- Planners: The examiner is going to spot if you are comfortable speaking English, so practice as much as possible. Try and relax just before the IELTS test by using simple relaxation techniques and breathing exercises. This will help your brain to access all that vital vocabulary you’ve been building.
How to prepare for the IELTS Writing Test
Not surprisingly, the only way to practise is to write; paragraphs, letters, emails. But don’t text! Text speak usually cuts down words and letters so they’re barely readable, this is not good English.
- Crammers: Again, don’t be tempted to learn model answers and use them. It could invalidate your whole test. Set yourself goals to ensure you’ve practised by starting with simple sentences before going onto more complex paragraphs.
- Planners: Concentrate on topics that interest you before you try more challenging ideas. Stay focused. The danger is that your writing will drift off into other topics that interest you, which won’t earn you any marks. Also, ensure that you’re not repeating yourself to meet the minimum number of words (otherwise known as waffling). Learn about structuring your paragraphs as you would in your own language and take a couple of minutes to plan before you start to write, by using mind maps, for example.
How to prepare for the IELTS Reading Test
Read everything; from leaflets to adverts, books to newspapers. Use a good quality dictionary app and look up unfamiliar words.
- Crammers: Stick to the skills you’re best at in your own language. If you’re not used to skim reading, then don’t try in another language. You will be tested on your grammar – learn the basics without trying to get too complicated.
- Planners: Take time to develop your vocabulary, it will help you understand more of the passage. Learn about grammar but don’t expect to know all of it – even native English speakers can struggle with grammar and they’ve been doing it their whole life. Be realistic, learning and using as much as you can and don’t stress about the rest.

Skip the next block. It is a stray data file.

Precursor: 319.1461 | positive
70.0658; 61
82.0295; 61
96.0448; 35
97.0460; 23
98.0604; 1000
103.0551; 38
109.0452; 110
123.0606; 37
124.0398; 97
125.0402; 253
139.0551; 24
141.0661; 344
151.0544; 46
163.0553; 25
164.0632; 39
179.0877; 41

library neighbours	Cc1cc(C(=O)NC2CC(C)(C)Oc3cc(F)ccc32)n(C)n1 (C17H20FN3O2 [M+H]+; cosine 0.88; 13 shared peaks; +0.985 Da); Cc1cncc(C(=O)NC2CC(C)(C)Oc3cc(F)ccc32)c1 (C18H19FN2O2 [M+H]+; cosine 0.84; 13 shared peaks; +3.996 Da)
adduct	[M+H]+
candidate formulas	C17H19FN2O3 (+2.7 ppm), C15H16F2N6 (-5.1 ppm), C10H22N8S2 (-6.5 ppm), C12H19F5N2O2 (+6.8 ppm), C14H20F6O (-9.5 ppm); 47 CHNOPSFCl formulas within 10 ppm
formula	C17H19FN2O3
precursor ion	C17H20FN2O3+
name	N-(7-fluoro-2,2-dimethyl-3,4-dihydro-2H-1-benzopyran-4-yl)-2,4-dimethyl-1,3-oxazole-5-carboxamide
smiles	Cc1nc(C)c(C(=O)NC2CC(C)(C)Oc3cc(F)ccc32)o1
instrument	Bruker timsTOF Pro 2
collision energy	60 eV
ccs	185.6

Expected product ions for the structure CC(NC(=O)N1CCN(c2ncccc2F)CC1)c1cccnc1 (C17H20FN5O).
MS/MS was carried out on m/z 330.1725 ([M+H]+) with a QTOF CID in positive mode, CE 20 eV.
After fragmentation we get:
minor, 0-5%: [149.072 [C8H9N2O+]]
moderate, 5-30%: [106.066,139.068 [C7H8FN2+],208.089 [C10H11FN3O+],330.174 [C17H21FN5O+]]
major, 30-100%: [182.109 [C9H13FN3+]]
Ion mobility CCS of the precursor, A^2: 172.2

Finally, the day of your IELTS test!
Plan how you’re going to get there, on time. Make sure you’ve got your ID and two passport photos as well as pens, pencils, erasers, etc.
- Crammers: You might be tempted to have a late-night cramming session but remember, you want to be fresh and on time for the test. It’s a long day. You don’t want to waste all that work, the information might start leaking out of your brain before you’ve even started!
- Planners: Pace yourself, if you’ve taken the time to prepare, give yourself the evening off. Have time to relax and ready yourself mentally.
Here are some IELTS Exam Preparation courses that you can study in our school.
*to cram: to squeeze many things into a small space. To revise for a test or exam using a short amount of time, at the very last minute
**to binge: to consume a lot of something, probably more than you need, without stopping. To binge on boxsets: to watch many episodes in a TV series, one after the other non-stop, e.g. on Netflix or Amazon